On August 13, 2001, the Note and Security Instrument were assigned to Bankers Trust Company (Bankers Trust) in an Assignment of Deed of Trust filed in the public records of Dallas County, Texas. (Id. at 35-36.) The Note was subsequently assigned by Bankers Trust to Residential Funding Corporation (Residential Funding) as reflected in an allonge to the Note. (Id. at 11.) The Note was assigned again by Residential Funding to Deutsche Bank Trust Company Americas, as Trustee for Residential Asset Mortgage Products, Inc., Mortgage-Backed Pass-Through Certificates, Series 2005-SL1 (Plaintiff) as reflected in a second allonge to the Note. (Id. at 13.) On November 30, 2015, a Corporate Assignment of Deed of Trust, recorded in the public records of Dallas County, Texas, was executed that assigned Plaintiff as the beneficiary to the Security Instrument. (Id. at 33.) Plaintiff is the current owner of the Note and the beneficiary of the Security Instrument. The approved loan servicer is Ocwen Servicing, LLC (Ocwen). (doc. 46-1 at 1-5.)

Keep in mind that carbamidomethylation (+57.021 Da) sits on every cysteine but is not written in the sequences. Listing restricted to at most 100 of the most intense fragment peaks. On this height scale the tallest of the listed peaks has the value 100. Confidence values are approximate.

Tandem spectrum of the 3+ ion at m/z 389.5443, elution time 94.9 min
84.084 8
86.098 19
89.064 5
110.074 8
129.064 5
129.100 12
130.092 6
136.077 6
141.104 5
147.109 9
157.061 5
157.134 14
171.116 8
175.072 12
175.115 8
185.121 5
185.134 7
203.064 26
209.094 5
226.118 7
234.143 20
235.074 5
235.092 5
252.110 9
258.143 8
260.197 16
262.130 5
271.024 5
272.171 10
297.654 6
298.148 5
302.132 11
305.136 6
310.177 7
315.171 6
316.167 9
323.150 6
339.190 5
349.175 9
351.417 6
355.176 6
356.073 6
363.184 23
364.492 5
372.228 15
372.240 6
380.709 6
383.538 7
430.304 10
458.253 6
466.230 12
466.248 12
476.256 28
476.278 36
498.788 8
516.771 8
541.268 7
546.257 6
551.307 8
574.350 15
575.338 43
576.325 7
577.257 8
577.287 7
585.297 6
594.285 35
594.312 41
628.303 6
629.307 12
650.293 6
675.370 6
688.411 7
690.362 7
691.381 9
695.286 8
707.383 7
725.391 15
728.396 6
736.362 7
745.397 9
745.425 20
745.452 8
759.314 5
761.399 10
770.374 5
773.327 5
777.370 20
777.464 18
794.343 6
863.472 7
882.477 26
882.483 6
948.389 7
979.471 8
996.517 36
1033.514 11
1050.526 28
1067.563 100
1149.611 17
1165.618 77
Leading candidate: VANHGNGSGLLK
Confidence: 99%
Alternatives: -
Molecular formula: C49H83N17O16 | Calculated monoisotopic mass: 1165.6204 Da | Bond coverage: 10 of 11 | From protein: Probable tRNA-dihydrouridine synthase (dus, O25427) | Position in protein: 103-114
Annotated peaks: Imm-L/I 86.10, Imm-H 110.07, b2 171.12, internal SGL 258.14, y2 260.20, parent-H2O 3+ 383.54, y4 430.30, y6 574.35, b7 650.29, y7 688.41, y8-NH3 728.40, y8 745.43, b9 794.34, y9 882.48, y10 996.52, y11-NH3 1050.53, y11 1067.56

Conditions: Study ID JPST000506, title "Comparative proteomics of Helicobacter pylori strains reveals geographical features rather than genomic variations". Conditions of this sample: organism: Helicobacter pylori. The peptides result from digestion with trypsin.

Beginning April 1, 2015, Borrowers failed to submit their monthly payments as required under the Note and Security Instrument, and they were provided with a Notice of Default and Intent to Accelerate by Ocwen's attorneys on November 9, 2015. (Id. at 40-41.) This Notice explained that Borrowers were in default for failure to make required payments, and that the maturity date of the loan would be accelerated if the default was not timely cured. (Id.) Through August 3, 2016, the total amount owed on the loan was $63, 167.46 with interest and other charges continuing to accrue while in default. (Id. at 65-69.) It was subsequently discovered that Borrowers were deceased, but there was no probate, executor, or administrator in either estate.[3] (doc. 1 at 2-3.)